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Chow Mane’s Excellent Far East Trap

In Music
FORTUNE COOKIE FLOW: Raised in Salinas and the East Side, rapper Chow Mane’s cuts about Chinese food are as insightful as they are tasteful.

FORTUNE COOKIE FLOW: Raised in Salinas and the East Side, rapper Chow Mane’s cuts about Chinese food are as insightful as they are tasteful.

Ask Charles Yan where he comes from and he won’t start with his birth. For him, it all goes back to China’s Cultural Revolution. Yan’s father fled his homeland as Mao Zedong was consolidating power—only to land in Vietnam. When government forces there “repurposed” his home, he and his family fled again, this time by boat to Thailand. Yan’s paternal line ultimately made its way to America with the help of the American Red Cross and finally settled in Seaside, California. Yan was born 1994. During this time, the Yans were supported by a local Catholic church in Pacific Grove that provided what they could for the struggling family.

Hard times like these are the foundation of Yan’s deeply personal, lyrical storytelling.

On the title track of his new EP, Mooncakes—which he recorded under his stage and production name, Chow Mane—Yan revisits the struggles of his childhood.

“It was like eight of us in my grandma house. Dad was sleeping on the floor, my mama on the couch,” Yan passionately raps, recalling how some of his earliest life lessons came from “watching old Chinese dramas and talkin’ bout havin’ honor.”

For those in the know, this lyric is a nod to the song’s twangy sample—a bittersweet melody played on an erhu, a two-stringed bow instrument common in Chinese music. The snippet, which is paired with slouching sub-bass and trilling trap hi-hats comes from the Chinese film, Farewell My Concubine.

“Mooncakes” is a textbook example of Yan’s sensibility and sense of humor. Many of the beats on Mooncakes put distinctly Asian textures front and center, and Yan spices up his flow with allusions to the Chinese-American experience. Still, while Yan wants his heritage to be apparent, the 23-year-old has larger aspirations than capturing the attention of rap fans seeking novelty.

“I want to have people relate to it and then eventually break out to more diverse topics,” Yan says.

Expanding on this  point, Yan explains that he sees the music he is making as an opportunity to create meaningful change in the rap world. “There’s this perception of Asian-Americans that’s starting to break away from the stereotypes and I want to be a part of that movement,” he says.

As a student of his own family history—and history in general—Yan is motivated to upend what academics have identified as the Asian erasure. It’s a term that describes popular culture’s portrayal of Asians in an unflattering light, or else ignores them completely. Think of Ghost in the Shell starring Scarlett Johansson or Last Samurai starring Tom Cruise.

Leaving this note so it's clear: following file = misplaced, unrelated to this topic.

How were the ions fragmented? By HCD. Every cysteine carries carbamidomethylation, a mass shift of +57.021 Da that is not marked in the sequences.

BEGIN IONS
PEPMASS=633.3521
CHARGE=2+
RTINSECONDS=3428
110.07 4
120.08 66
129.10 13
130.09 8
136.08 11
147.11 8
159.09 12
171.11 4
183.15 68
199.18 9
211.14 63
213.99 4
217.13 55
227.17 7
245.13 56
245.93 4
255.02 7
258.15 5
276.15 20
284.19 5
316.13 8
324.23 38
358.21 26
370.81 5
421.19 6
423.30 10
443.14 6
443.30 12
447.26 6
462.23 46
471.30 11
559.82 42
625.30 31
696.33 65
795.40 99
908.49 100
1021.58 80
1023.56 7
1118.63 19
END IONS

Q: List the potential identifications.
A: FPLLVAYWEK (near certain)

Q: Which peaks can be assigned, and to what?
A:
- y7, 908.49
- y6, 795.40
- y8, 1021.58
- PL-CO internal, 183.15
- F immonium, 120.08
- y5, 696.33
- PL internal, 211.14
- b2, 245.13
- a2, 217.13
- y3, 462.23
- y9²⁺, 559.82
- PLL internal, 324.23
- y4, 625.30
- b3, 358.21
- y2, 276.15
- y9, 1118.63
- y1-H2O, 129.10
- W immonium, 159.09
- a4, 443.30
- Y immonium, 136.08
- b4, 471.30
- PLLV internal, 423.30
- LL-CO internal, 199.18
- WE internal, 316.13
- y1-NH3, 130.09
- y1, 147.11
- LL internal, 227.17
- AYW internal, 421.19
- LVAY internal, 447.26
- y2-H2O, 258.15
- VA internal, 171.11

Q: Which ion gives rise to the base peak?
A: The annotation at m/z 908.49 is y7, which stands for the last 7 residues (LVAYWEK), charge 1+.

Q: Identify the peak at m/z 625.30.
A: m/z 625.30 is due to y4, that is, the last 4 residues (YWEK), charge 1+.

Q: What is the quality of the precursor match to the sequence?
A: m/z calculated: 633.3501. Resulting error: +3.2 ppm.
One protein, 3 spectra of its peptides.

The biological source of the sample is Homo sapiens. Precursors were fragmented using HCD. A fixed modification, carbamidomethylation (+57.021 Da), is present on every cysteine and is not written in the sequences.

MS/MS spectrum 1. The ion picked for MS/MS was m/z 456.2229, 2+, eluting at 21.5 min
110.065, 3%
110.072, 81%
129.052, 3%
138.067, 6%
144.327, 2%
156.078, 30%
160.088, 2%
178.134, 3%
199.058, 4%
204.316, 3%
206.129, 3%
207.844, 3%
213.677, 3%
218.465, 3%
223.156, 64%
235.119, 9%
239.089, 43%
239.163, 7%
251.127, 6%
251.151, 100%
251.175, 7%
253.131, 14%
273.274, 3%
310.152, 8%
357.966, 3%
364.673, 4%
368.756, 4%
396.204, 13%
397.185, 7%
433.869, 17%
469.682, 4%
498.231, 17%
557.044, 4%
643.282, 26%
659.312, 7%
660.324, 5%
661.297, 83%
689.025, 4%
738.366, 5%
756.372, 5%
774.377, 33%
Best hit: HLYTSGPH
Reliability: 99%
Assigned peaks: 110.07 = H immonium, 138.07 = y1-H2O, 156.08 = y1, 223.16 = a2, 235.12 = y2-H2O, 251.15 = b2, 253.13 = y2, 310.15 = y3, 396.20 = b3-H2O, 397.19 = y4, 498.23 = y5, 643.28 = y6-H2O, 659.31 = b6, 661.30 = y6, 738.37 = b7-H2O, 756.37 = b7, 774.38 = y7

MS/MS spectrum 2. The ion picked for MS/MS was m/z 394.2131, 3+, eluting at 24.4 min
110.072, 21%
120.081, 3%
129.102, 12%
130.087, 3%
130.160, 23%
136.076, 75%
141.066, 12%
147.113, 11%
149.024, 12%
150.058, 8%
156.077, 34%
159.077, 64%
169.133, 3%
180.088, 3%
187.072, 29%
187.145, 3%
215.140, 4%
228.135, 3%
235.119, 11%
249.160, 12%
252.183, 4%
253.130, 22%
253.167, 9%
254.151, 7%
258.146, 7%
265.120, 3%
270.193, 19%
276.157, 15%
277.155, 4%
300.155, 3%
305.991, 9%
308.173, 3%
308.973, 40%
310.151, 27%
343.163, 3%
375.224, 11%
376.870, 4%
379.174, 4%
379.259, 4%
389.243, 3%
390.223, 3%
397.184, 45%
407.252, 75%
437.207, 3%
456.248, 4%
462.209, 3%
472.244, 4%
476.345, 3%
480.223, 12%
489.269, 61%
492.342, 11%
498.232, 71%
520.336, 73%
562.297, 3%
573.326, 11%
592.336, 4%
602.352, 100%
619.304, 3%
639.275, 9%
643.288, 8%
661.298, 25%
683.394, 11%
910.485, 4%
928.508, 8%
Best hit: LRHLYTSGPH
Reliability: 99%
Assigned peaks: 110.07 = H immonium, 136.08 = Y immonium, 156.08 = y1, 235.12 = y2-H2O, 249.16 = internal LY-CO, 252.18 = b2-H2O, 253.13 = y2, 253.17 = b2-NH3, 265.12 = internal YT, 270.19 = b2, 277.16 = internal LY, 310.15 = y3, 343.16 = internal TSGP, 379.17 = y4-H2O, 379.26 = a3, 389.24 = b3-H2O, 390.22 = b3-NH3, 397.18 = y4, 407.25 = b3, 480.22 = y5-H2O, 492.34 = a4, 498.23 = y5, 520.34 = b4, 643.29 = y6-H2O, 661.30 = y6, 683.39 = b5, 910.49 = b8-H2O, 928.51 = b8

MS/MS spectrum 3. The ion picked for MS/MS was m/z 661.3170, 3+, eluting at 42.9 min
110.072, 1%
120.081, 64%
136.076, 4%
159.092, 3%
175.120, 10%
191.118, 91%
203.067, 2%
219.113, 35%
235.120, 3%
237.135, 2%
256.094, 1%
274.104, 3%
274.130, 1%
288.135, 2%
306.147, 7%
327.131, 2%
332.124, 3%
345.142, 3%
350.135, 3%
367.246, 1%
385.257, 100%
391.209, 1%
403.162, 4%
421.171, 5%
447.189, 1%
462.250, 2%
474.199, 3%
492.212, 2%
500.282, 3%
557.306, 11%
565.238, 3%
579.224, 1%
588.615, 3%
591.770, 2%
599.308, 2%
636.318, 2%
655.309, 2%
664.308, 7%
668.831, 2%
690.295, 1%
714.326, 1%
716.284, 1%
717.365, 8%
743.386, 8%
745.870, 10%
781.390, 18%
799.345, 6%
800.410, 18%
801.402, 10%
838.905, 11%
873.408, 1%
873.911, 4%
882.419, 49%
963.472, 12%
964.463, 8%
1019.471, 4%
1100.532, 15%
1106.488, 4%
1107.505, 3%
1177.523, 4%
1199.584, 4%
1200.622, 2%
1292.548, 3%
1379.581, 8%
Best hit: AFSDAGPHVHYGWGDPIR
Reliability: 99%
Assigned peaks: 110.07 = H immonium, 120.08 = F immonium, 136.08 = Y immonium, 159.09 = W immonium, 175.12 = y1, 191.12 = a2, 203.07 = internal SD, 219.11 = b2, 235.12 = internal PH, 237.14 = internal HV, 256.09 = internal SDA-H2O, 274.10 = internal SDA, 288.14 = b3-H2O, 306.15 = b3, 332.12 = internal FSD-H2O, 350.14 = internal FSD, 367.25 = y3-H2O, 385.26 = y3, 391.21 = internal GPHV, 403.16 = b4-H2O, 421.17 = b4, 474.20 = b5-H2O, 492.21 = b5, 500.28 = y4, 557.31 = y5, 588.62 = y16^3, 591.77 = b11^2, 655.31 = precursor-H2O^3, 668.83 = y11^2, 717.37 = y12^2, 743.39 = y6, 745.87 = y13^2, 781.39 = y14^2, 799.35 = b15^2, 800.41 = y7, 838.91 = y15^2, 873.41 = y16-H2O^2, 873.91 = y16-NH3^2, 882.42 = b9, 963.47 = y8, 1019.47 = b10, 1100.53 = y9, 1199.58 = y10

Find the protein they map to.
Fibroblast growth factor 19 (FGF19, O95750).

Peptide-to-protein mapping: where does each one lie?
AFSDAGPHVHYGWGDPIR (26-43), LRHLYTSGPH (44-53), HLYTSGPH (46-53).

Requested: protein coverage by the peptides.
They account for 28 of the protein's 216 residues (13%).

The rap industry doesn’t exactly tout rhymesayers of Asian descent either. American-made myths about Asians have derailed their success in this realm, even as their cumulative experience can easily be fit into hip-hop’s rugged, hardscrabble image. As a first-generation Chinese-American, Yan knows this first hand.

“Growing up in Salinas, I was only one of two or three Asian kids in my school,” says Yan, who split his youth between Monterey County and East Side San Jose. “We used to get made fun of, people called us ‘chinks.’”

UC Berkeley, where Yan studied political economy, was the first place he had been around so many people who shared his cultural identity. “College was a whole new world,” Yan says. “I felt I didn’t have this costume on.”

While in college, Yan produced tracks and experimented with many sounds—from weed rap to comedy tracks—in his dorm room while he pursued his degree. His studies fueled his curiosity and pushed him to dig deeper into his family’s history. The more he realized that he had taken his culture for granted, the more his rhymes were shaped into the cohesive form they take on Mooncakes.

“But I don’t want that to box me in the same way these other [Asian] artists have by their own identity,” Yan says. “I don’t want to do that to myself.”

All of this isn’t to say that Yan doesn’t know how to have fun stunting. Just take his party-starter, “Dumplings”—an ode to his grandmother’s cooking, which closes the Mooncakes EP: “Grandma steaming dumplings up on the stove,” Yan raps, before an overdubbed callback cuts in. “Whip it up, Grandma!”

It’s a funny play on trap music tropes, which proves Yan has a firm grasp on the current hip-hop culture, even as he aims to push it forward. “Vibes and musicality are more important than lyrics,” he says. “I’m trying to find a compromise.”

Chow Mane
Nov 5, 8:30pm, $10+
The Catalyst, Santa Cruz
chowmane.com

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